“I’m li’l, too, but notta chick’n,” was Saffron’s ruthless answer. “Call your momma,” he said again to Horus, this time punctuating the command with a sharp poke of the spear. Horus let out a squeal and broke down in tears, all pretense of bravery gone.
“Whatta chick’n,” scoffed the little cyclops, “I thought all dragg’ns brave, even li’l ones. If cyclops is chick’n, he get kicked outta tribe. You get kicked out, li’l dragg’n?”
Horus felt his heart drop. He had never considered this. Could his Momma and Poppa have kicked him out of the nest for being so lazy and eating all of their food?
Nib was glancing at him sideways. Horus swallowed, feeling his face grow hot.
“No,” he quavered, “No—I… I don’t know…”
The idea that his parents may not be out looking for him, may not even want him back home, was more frightening than anything Horus had experienced so far. He forgot all about Nib and the cyclops, and about being hungry, or tired, or bruised. He stood still and stared down at his talons.
He made such a pitiful picture that, although cyclopes were renowned for their seeming inability to feel compassion for anything which could be considered viable prey, this one lowered his spear with a gesture of confusion and appeared very uncomfortable.
“Go,” he said to Nib with a shrug, “Take li’l dragg’n with you. He too salty from boohoo’ing to eat now, anyway.”
Nib did not wait to be told twice. She thanked Saffron profusely and grabbed Horus by the paw, hurriedly pulling him along the path.
She had not gone far, however, when a thought occurred to her.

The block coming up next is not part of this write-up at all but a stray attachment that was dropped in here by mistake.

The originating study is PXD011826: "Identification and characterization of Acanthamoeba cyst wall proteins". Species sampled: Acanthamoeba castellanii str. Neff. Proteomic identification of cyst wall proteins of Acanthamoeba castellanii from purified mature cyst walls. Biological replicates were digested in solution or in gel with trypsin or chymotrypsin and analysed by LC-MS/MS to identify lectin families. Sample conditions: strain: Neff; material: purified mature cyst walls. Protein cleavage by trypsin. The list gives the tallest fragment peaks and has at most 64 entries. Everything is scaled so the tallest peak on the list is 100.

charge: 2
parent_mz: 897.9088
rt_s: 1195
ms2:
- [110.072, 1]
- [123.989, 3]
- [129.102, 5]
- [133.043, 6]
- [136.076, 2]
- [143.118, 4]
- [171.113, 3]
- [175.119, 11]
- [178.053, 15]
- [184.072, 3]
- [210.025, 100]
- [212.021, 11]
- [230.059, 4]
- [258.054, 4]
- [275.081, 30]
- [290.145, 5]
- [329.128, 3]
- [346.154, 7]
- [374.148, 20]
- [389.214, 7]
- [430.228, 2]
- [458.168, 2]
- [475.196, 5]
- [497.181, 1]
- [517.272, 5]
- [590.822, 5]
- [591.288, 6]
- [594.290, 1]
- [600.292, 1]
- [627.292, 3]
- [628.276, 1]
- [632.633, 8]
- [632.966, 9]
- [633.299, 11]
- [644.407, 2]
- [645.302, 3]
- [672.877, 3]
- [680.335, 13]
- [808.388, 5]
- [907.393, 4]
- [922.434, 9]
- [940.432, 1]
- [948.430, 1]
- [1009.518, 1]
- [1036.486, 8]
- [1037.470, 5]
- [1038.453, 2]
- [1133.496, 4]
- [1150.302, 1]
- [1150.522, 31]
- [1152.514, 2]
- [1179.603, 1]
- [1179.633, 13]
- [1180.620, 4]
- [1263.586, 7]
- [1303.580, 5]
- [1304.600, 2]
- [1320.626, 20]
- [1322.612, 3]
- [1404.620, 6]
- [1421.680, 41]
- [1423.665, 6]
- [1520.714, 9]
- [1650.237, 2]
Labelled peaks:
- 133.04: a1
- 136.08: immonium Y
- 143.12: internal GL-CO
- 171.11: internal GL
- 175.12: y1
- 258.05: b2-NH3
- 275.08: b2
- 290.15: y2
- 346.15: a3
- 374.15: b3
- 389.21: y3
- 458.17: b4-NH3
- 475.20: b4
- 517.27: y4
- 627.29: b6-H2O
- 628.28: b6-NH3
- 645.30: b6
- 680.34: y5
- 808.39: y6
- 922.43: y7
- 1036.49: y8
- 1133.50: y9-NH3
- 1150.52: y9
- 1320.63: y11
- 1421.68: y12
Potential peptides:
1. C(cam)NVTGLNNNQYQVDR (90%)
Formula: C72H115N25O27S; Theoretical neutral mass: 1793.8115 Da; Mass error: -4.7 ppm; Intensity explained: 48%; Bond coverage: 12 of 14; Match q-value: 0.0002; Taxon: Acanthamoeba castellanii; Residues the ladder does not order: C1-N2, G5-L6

“Wait here,” she said to Horus before running back to where the young cyclops still stood watching them. But Horus was too sad and stunned to pay any attention to her.
“Do you know,” Nib asked Saffron once she had reached him, “the way to the dragon nesting grounds?”
“Uppa mountain,” said Saffron, pointing in said direction with his spear.
“Yes, but do you know how to get there?”
The little cyclops nodded.
“Could you… Well, could you guide us there? Please? If you are hunting for dragons, you’re probably going that way anyhow, aren’t you?”
“Maybe,” said Saffron. “What you gimme?”
“Oh,” said Nib, taken aback, “I—well, I have this knife.”
And she presented her little dagger, which she treasured. But the little cyclops shook his head.
“Blunt ’n puny, like you. No good,” he said, not unkindly, but decidedly.
“I don’t have anything else,” said Nib.
Suddenly Horus, who had been listening, spoke up. “I’ll give you my bearskin,” he said in a strangled voice.
“It’s in my lair,” said Horus. “On my bed. My Momma hunted the bear down, and my Poppa skinned it. They used it to wrap the egg I was inside of. I’ve had it since the day I was hatched.”
He thought of his nest, and how good the blanket smelled, of fur and of home.
“It’s… It’s very warm and thick,” he added softly. “It’s a good bearskin blanket.”
The little cyclops considered the offer. The bears that lived in the Deep Dark Woods were very big, bigger than any bear you’ve ever seen or heard of. The pelt from one of them was a good, useful thing to have.
“The bearskin,” he said, “and your horn.”
Horus’ hands flew up to the aforementioned appendage.
“Your knotta-horn. Makes good drinkin’ cup.”
“But—but—it’s stuck to my head!”
“I chop it off.”
“Won’t that hurt a lot?”
“Dunno. Maybe,” was the phlegmatic reply.
“Oh, oh,” moaned Horus, with his hands still protectively over his horn. “What kind of knotted-horn dragon will I be, with no knotted horn on my head?”
Both Nib and Saffron were looking intently at him, waiting. Nib seemed concerned, but she did not say anything that helped Horus. The poor hatchling heaved one deep, shuddering sigh, and grimly nodded his head.
“Horus, are you sure?” said Nib.
“I will give you my knotted-horn, and my bearskin blanket too,” said Horus to the little cyclops, “but you won’t get my horn until after you get me home!”
“Notta worry,” Saffron assured him cheerfully, “I no chop off horn until then. You havva deal.”
He held out his grubby, callused little hand for Horus to shake. And Horus did.